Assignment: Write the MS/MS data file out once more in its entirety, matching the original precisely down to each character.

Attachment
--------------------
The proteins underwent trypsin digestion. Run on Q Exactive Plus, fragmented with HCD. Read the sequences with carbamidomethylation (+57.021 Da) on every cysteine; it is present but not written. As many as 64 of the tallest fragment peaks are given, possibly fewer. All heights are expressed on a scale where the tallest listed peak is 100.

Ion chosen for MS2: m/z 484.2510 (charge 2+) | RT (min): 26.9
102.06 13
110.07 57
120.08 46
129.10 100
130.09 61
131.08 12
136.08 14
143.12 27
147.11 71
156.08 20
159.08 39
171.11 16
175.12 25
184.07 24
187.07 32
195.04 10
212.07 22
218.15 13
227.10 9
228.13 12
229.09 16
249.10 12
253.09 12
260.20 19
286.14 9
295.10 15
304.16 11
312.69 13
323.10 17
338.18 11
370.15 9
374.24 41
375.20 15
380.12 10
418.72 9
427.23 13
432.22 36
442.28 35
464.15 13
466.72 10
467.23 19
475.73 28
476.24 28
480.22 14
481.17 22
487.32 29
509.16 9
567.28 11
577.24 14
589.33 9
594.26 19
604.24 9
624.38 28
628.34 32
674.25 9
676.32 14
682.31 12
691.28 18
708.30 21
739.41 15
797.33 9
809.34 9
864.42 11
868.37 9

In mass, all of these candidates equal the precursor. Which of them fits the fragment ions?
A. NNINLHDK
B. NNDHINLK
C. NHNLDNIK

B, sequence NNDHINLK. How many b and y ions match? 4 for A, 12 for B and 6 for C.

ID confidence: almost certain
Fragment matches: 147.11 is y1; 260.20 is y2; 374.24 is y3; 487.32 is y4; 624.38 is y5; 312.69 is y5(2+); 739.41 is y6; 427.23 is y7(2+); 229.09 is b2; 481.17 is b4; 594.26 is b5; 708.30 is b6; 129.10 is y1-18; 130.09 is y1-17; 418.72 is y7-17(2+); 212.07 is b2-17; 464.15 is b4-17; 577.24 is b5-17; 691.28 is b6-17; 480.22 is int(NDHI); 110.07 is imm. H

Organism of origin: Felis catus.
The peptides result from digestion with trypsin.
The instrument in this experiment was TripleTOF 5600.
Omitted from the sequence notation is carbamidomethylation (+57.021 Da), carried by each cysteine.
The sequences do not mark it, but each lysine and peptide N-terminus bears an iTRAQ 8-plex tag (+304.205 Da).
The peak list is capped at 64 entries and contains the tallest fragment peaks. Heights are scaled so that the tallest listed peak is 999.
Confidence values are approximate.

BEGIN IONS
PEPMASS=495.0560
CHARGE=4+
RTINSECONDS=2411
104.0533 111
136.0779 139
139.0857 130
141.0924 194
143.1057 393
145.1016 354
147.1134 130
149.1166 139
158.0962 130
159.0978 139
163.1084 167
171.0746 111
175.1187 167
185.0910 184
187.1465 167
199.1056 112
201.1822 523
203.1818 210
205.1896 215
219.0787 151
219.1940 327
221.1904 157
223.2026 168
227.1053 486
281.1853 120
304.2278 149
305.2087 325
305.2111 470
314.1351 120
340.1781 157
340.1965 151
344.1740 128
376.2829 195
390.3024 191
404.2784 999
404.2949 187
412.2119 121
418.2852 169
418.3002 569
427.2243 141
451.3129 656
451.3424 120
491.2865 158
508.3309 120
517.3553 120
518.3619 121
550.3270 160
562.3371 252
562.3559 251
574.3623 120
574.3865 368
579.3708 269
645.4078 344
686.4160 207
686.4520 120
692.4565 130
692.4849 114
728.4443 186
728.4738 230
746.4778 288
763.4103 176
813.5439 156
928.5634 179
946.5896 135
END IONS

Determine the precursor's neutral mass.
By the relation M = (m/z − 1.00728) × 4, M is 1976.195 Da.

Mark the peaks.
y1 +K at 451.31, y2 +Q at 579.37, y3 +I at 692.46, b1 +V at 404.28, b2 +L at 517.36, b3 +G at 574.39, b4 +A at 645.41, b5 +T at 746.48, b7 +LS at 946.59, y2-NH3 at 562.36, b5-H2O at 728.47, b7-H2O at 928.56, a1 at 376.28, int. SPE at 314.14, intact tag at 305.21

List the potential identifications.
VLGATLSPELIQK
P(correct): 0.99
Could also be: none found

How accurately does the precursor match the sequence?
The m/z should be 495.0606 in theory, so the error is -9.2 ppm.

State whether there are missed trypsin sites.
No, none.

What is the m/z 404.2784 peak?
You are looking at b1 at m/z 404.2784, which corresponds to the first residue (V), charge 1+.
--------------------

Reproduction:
The proteins underwent trypsin digestion. Run on Q Exactive Plus, fragmented with HCD. Read the sequences with carbamidomethylation (+57.021 Da) on every cysteine; it is present but not written. As many as 64 of the tallest fragment peaks are given, possibly fewer. All heights are expressed on a scale where the tallest listed peak is 100.

Ion chosen for MS2: m/z 484.2510 (charge 2+) | RT (min): 26.9
102.06 13
110.07 57
120.08 46
129.10 100
130.09 61
131.08 12
136.08 14
143.12 27
147.11 71
156.08 20
159.08 39
171.11 16
175.12 25
184.07 24
187.07 32
195.04 10
212.07 22
218.15 13
227.10 9
228.13 12
229.09 16
249.10 12
253.09 12
260.20 19
286.14 9
295.10 15
304.16 11
312.69 13
323.10 17
338.18 11
370.15 9
374.24 41
375.20 15
380.12 10
418.72 9
427.23 13
432.22 36
442.28 35
464.15 13
466.72 10
467.23 19
475.73 28
476.24 28
480.22 14
481.17 22
487.32 29
509.16 9
567.28 11
577.24 14
589.33 9
594.26 19
604.24 9
624.38 28
628.34 32
674.25 9
676.32 14
682.31 12
691.28 18
708.30 21
739.41 15
797.33 9
809.34 9
864.42 11
868.37 9

In mass, all of these candidates equal the precursor. Which of them fits the fragment ions?
A. NNINLHDK
B. NNDHINLK
C. NHNLDNIK

B, sequence NNDHINLK. How many b and y ions match? 4 for A, 12 for B and 6 for C.

ID confidence: almost certain
Fragment matches: 147.11 is y1; 260.20 is y2; 374.24 is y3; 487.32 is y4; 624.38 is y5; 312.69 is y5(2+); 739.41 is y6; 427.23 is y7(2+); 229.09 is b2; 481.17 is b4; 594.26 is b5; 708.30 is b6; 129.10 is y1-18; 130.09 is y1-17; 418.72 is y7-17(2+); 212.07 is b2-17; 464.15 is b4-17; 577.24 is b5-17; 691.28 is b6-17; 480.22 is int(NDHI); 110.07 is imm. H

Organism of origin: Felis catus.
The peptides result from digestion with trypsin.
The instrument in this experiment was TripleTOF 5600.
Omitted from the sequence notation is carbamidomethylation (+57.021 Da), carried by each cysteine.
The sequences do not mark it, but each lysine and peptide N-terminus bears an iTRAQ 8-plex tag (+304.205 Da).
The peak list is capped at 64 entries and contains the tallest fragment peaks. Heights are scaled so that the tallest listed peak is 999.
Confidence values are approximate.

BEGIN IONS
PEPMASS=495.0560
CHARGE=4+
RTINSECONDS=2411
104.0533 111
136.0779 139
139.0857 130
141.0924 194
143.1057 393
145.1016 354
147.1134 130
149.1166 139
158.0962 130
159.0978 139
163.1084 167
171.0746 111
175.1187 167
185.0910 184
187.1465 167
199.1056 112
201.1822 523
203.1818 210
205.1896 215
219.0787 151
219.1940 327
221.1904 157
223.2026 168
227.1053 486
281.1853 120
304.2278 149
305.2087 325
305.2111 470
314.1351 120
340.1781 157
340.1965 151
344.1740 128
376.2829 195
390.3024 191
404.2784 999
404.2949 187
412.2119 121
418.2852 169
418.3002 569
427.2243 141
451.3129 656
451.3424 120
491.2865 158
508.3309 120
517.3553 120
518.3619 121
550.3270 160
562.3371 252
562.3559 251
574.3623 120
574.3865 368
579.3708 269
645.4078 344
686.4160 207
686.4520 120
692.4565 130
692.4849 114
728.4443 186
728.4738 230
746.4778 288
763.4103 176
813.5439 156
928.5634 179
946.5896 135
END IONS

Determine the precursor's neutral mass.
By the relation M = (m/z − 1.00728) × 4, M is 1976.195 Da.

Mark the peaks.
y1 +K at 451.31, y2 +Q at 579.37, y3 +I at 692.46, b1 +V at 404.28, b2 +L at 517.36, b3 +G at 574.39, b4 +A at 645.41, b5 +T at 746.48, b7 +LS at 946.59, y2-NH3 at 562.36, b5-H2O at 728.47, b7-H2O at 928.56, a1 at 376.28, int. SPE at 314.14, intact tag at 305.21

List the potential identifications.
VLGATLSPELIQK
P(correct): 0.99
Could also be: none found

How accurately does the precursor match the sequence?
The m/z should be 495.0606 in theory, so the error is -9.2 ppm.

State whether there are missed trypsin sites.
No, none.

What is the m/z 404.2784 peak?
You are looking at b1 at m/z 404.2784, which corresponds to the first residue (V), charge 1+.